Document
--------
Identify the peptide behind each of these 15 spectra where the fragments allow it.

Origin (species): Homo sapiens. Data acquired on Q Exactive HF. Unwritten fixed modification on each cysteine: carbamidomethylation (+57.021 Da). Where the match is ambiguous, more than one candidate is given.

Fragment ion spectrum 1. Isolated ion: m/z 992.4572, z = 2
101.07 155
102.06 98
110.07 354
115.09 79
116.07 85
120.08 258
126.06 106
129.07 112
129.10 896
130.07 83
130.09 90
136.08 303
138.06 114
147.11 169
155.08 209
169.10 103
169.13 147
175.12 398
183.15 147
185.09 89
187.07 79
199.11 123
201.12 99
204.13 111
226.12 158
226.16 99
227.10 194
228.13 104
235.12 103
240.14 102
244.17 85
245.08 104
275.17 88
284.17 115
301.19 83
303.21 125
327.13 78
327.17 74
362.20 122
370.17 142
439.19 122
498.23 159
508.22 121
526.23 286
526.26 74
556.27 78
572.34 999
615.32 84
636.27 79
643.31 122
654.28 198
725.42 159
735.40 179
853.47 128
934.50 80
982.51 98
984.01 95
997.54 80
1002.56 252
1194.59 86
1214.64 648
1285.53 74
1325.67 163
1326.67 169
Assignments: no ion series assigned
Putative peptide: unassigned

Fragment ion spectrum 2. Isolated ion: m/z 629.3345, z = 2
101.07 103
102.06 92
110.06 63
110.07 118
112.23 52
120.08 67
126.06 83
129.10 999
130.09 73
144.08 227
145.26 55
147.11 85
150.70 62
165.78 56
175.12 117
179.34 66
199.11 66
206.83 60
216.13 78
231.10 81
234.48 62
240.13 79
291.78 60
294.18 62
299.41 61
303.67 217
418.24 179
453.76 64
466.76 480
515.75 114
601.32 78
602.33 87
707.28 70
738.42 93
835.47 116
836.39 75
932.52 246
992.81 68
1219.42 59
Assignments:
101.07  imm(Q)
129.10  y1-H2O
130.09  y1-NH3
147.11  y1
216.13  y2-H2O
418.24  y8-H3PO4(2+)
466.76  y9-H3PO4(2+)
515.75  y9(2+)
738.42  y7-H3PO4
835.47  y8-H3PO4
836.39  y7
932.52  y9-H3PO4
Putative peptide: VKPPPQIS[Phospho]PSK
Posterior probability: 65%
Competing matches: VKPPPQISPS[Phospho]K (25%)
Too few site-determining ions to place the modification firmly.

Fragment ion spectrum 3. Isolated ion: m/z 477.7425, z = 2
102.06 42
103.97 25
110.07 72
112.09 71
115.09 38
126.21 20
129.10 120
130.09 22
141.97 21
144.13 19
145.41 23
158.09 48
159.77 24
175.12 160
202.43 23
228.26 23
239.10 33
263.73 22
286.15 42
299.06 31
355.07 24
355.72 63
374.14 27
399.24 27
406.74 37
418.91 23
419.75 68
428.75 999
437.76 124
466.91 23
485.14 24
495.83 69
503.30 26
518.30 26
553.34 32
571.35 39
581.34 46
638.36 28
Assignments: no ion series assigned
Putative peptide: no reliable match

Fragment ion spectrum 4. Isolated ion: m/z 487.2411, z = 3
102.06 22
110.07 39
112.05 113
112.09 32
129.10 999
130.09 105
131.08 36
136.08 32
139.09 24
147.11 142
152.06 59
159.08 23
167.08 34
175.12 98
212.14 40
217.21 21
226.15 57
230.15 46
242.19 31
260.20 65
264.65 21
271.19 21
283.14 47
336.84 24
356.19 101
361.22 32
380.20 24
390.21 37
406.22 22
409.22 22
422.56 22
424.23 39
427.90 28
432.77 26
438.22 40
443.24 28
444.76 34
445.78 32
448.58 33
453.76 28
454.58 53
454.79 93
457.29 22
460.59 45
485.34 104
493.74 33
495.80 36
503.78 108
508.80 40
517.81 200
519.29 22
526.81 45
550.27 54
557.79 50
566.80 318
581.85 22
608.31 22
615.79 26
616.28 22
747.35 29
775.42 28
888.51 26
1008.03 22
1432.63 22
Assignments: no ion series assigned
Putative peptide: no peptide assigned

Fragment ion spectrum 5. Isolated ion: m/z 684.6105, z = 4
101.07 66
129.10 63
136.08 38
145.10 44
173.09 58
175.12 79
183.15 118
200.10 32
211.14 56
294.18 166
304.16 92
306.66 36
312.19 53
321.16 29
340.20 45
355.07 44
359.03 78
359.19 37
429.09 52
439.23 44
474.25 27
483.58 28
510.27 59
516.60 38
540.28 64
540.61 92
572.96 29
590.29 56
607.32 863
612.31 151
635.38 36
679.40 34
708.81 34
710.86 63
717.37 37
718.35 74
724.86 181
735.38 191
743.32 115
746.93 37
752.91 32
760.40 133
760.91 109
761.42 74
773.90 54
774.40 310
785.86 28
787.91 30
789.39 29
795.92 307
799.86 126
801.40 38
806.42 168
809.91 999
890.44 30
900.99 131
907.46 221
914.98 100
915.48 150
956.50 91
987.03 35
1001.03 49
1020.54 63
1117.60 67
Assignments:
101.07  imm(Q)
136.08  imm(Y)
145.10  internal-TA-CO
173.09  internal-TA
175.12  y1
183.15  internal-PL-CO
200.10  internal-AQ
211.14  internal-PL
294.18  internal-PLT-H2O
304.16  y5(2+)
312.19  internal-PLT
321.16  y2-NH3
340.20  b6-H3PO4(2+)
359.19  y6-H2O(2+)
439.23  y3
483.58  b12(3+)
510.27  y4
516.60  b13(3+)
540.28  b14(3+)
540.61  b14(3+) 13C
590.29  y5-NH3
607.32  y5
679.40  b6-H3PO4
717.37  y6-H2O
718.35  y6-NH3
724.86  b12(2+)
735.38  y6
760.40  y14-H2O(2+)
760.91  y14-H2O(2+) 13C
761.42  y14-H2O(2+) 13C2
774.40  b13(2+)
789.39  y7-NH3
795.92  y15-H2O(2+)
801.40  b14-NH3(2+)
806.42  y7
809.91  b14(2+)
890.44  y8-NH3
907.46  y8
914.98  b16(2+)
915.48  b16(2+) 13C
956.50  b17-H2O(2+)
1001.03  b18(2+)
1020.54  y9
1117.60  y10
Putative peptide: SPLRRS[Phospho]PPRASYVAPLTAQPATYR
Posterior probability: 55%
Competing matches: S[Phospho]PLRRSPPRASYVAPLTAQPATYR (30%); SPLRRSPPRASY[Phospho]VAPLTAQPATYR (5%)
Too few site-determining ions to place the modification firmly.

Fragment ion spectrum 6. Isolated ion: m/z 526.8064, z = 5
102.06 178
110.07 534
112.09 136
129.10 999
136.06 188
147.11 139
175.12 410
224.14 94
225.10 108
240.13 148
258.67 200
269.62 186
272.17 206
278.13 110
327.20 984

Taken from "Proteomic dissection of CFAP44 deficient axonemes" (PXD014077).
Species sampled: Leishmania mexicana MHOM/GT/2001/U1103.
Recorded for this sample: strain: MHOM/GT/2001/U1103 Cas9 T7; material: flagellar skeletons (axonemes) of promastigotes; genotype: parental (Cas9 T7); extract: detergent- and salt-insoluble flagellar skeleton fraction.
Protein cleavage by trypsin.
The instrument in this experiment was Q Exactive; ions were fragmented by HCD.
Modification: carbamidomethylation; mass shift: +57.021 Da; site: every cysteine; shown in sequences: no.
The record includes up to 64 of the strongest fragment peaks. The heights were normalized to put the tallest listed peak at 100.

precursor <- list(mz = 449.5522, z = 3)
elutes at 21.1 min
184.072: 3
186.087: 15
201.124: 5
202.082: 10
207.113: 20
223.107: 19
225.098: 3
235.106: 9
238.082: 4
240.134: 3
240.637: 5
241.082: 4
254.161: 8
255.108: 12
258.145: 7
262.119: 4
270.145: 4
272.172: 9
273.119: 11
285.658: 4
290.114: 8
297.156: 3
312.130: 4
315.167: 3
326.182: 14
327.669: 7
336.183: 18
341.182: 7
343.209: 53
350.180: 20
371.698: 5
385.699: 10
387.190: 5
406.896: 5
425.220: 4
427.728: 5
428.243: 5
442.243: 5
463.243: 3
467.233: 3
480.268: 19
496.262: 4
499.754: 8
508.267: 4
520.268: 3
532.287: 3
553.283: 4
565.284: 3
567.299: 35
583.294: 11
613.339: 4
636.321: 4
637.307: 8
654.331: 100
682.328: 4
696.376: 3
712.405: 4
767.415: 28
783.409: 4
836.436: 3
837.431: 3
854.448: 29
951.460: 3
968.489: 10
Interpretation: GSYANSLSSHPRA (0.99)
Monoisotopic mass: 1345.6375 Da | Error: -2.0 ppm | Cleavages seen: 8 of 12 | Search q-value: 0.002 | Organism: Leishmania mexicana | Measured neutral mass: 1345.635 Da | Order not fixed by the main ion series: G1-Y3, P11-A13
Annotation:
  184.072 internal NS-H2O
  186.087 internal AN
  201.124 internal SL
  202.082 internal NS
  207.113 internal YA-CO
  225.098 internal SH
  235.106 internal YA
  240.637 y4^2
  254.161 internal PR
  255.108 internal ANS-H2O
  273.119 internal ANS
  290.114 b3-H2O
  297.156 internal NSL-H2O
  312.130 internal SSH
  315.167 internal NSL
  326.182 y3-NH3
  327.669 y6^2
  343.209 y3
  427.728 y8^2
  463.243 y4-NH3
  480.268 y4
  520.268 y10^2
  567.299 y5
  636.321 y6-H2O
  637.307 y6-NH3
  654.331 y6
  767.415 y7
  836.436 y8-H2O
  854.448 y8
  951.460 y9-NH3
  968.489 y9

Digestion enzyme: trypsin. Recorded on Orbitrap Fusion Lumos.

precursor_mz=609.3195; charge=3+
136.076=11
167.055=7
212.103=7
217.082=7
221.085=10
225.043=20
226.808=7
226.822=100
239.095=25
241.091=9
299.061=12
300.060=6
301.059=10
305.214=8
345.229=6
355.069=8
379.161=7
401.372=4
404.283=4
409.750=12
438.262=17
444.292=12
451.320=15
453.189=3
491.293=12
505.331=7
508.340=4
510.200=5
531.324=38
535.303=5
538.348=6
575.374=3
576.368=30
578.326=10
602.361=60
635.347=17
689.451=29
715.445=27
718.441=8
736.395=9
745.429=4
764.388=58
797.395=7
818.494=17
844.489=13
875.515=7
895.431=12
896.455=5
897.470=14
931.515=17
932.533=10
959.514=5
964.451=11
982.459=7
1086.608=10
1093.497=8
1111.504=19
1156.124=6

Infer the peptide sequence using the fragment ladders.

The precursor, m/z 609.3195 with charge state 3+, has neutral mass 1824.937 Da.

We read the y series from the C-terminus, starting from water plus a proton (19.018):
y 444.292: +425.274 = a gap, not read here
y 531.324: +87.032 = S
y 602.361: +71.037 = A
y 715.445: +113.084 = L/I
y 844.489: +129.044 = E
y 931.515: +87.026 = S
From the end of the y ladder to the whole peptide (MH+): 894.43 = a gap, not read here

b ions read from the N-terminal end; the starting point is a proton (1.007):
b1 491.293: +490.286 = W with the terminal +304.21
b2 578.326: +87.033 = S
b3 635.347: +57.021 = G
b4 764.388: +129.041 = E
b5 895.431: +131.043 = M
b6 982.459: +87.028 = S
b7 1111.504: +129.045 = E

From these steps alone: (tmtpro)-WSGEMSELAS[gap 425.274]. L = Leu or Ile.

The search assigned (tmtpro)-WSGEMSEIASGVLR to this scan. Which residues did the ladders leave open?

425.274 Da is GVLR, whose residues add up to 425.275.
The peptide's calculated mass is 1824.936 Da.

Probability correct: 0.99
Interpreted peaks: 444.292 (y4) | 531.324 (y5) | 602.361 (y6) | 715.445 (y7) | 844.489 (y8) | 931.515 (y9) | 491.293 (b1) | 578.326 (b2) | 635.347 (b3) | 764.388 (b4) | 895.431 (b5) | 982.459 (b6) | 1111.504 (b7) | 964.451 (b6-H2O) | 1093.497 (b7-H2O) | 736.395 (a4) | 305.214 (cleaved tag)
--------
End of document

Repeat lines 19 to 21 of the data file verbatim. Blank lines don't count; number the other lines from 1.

169.10 103
169.13 147
175.12 398